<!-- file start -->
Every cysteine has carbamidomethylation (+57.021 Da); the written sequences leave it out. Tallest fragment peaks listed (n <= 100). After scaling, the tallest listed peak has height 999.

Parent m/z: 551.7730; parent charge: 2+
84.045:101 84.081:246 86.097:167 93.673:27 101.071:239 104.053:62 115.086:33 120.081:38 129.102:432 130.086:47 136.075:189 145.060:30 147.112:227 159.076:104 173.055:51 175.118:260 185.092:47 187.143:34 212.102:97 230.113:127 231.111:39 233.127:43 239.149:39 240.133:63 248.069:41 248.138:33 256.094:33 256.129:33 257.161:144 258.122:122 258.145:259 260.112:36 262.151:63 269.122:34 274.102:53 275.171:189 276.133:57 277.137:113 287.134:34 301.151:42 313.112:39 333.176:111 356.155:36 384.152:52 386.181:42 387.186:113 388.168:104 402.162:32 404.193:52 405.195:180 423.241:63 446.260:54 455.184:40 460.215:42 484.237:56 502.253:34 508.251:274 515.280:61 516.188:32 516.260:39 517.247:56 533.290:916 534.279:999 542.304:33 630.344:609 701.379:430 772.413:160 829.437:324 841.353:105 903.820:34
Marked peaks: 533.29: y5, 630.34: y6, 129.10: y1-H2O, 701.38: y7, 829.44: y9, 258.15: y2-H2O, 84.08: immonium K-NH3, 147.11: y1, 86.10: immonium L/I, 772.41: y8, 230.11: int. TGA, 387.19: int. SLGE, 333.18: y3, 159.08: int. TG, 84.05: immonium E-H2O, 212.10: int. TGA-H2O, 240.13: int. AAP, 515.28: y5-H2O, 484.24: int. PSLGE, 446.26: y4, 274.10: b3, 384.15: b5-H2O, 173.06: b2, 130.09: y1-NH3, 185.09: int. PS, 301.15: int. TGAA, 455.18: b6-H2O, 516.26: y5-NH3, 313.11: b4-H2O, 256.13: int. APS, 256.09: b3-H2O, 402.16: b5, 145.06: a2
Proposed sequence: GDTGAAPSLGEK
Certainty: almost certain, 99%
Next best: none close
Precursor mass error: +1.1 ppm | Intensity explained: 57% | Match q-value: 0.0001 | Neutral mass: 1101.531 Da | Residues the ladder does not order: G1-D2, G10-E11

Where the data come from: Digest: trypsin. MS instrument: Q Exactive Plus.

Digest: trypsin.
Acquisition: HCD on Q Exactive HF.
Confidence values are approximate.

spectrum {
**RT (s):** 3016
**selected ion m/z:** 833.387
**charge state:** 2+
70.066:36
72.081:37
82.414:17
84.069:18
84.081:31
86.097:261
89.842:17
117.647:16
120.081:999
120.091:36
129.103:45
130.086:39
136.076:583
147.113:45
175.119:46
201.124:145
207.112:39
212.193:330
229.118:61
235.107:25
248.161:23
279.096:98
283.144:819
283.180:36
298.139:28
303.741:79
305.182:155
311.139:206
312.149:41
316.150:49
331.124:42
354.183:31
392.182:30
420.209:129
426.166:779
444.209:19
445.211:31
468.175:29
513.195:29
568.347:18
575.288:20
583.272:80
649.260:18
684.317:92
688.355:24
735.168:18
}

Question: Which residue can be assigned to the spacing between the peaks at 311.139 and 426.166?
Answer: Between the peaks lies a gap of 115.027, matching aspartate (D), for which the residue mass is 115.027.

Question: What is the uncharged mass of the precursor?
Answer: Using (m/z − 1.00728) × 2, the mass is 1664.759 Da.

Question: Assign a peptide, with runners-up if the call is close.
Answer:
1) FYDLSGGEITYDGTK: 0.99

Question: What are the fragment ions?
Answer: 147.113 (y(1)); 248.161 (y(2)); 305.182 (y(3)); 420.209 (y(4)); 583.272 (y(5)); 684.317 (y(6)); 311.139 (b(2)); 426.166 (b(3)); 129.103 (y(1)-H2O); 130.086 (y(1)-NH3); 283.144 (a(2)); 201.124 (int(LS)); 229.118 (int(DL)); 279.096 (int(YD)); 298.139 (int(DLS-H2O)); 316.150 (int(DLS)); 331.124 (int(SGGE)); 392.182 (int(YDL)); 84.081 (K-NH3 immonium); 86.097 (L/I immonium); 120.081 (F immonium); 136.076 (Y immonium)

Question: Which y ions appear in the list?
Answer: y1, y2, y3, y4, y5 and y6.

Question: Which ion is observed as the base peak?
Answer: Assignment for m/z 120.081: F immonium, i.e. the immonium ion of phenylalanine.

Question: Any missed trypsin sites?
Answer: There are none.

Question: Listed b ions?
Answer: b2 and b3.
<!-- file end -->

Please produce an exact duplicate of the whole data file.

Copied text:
Every cysteine has carbamidomethylation (+57.021 Da); the written sequences leave it out. Tallest fragment peaks listed (n <= 100). After scaling, the tallest listed peak has height 999.

Parent m/z: 551.7730; parent charge: 2+
84.045:101 84.081:246 86.097:167 93.673:27 101.071:239 104.053:62 115.086:33 120.081:38 129.102:432 130.086:47 136.075:189 145.060:30 147.112:227 159.076:104 173.055:51 175.118:260 185.092:47 187.143:34 212.102:97 230.113:127 231.111:39 233.127:43 239.149:39 240.133:63 248.069:41 248.138:33 256.094:33 256.129:33 257.161:144 258.122:122 258.145:259 260.112:36 262.151:63 269.122:34 274.102:53 275.171:189 276.133:57 277.137:113 287.134:34 301.151:42 313.112:39 333.176:111 356.155:36 384.152:52 386.181:42 387.186:113 388.168:104 402.162:32 404.193:52 405.195:180 423.241:63 446.260:54 455.184:40 460.215:42 484.237:56 502.253:34 508.251:274 515.280:61 516.188:32 516.260:39 517.247:56 533.290:916 534.279:999 542.304:33 630.344:609 701.379:430 772.413:160 829.437:324 841.353:105 903.820:34
Marked peaks: 533.29: y5, 630.34: y6, 129.10: y1-H2O, 701.38: y7, 829.44: y9, 258.15: y2-H2O, 84.08: immonium K-NH3, 147.11: y1, 86.10: immonium L/I, 772.41: y8, 230.11: int. TGA, 387.19: int. SLGE, 333.18: y3, 159.08: int. TG, 84.05: immonium E-H2O, 212.10: int. TGA-H2O, 240.13: int. AAP, 515.28: y5-H2O, 484.24: int. PSLGE, 446.26: y4, 274.10: b3, 384.15: b5-H2O, 173.06: b2, 130.09: y1-NH3, 185.09: int. PS, 301.15: int. TGAA, 455.18: b6-H2O, 516.26: y5-NH3, 313.11: b4-H2O, 256.13: int. APS, 256.09: b3-H2O, 402.16: b5, 145.06: a2
Proposed sequence: GDTGAAPSLGEK
Certainty: almost certain, 99%
Next best: none close
Precursor mass error: +1.1 ppm | Intensity explained: 57% | Match q-value: 0.0001 | Neutral mass: 1101.531 Da | Residues the ladder does not order: G1-D2, G10-E11

Where the data come from: Digest: trypsin. MS instrument: Q Exactive Plus.

Digest: trypsin.
Acquisition: HCD on Q Exactive HF.
Confidence values are approximate.

spectrum {
**RT (s):** 3016
**selected ion m/z:** 833.387
**charge state:** 2+
70.066:36
72.081:37
82.414:17
84.069:18
84.081:31
86.097:261
89.842:17
117.647:16
120.081:999
120.091:36
129.103:45
130.086:39
136.076:583
147.113:45
175.119:46
201.124:145
207.112:39
212.193:330
229.118:61
235.107:25
248.161:23
279.096:98
283.144:819
283.180:36
298.139:28
303.741:79
305.182:155
311.139:206
312.149:41
316.150:49
331.124:42
354.183:31
392.182:30
420.209:129
426.166:779
444.209:19
445.211:31
468.175:29
513.195:29
568.347:18
575.288:20
583.272:80
649.260:18
684.317:92
688.355:24
735.168:18
}

Question: Which residue can be assigned to the spacing between the peaks at 311.139 and 426.166?
Answer: Between the peaks lies a gap of 115.027, matching aspartate (D), for which the residue mass is 115.027.

Question: What is the uncharged mass of the precursor?
Answer: Using (m/z − 1.00728) × 2, the mass is 1664.759 Da.

Question: Assign a peptide, with runners-up if the call is close.
Answer:
1) FYDLSGGEITYDGTK: 0.99

Question: What are the fragment ions?
Answer: 147.113 (y(1)); 248.161 (y(2)); 305.182 (y(3)); 420.209 (y(4)); 583.272 (y(5)); 684.317 (y(6)); 311.139 (b(2)); 426.166 (b(3)); 129.103 (y(1)-H2O); 130.086 (y(1)-NH3); 283.144 (a(2)); 201.124 (int(LS)); 229.118 (int(DL)); 279.096 (int(YD)); 298.139 (int(DLS-H2O)); 316.150 (int(DLS)); 331.124 (int(SGGE)); 392.182 (int(YDL)); 84.081 (K-NH3 immonium); 86.097 (L/I immonium); 120.081 (F immonium); 136.076 (Y immonium)

Question: Which y ions appear in the list?
Answer: y1, y2, y3, y4, y5 and y6.

Question: Which ion is observed as the base peak?
Answer: Assignment for m/z 120.081: F immonium, i.e. the immonium ion of phenylalanine.

Question: Any missed trypsin sites?
Answer: There are none.

Question: Listed b ions?
Answer: b2 and b3.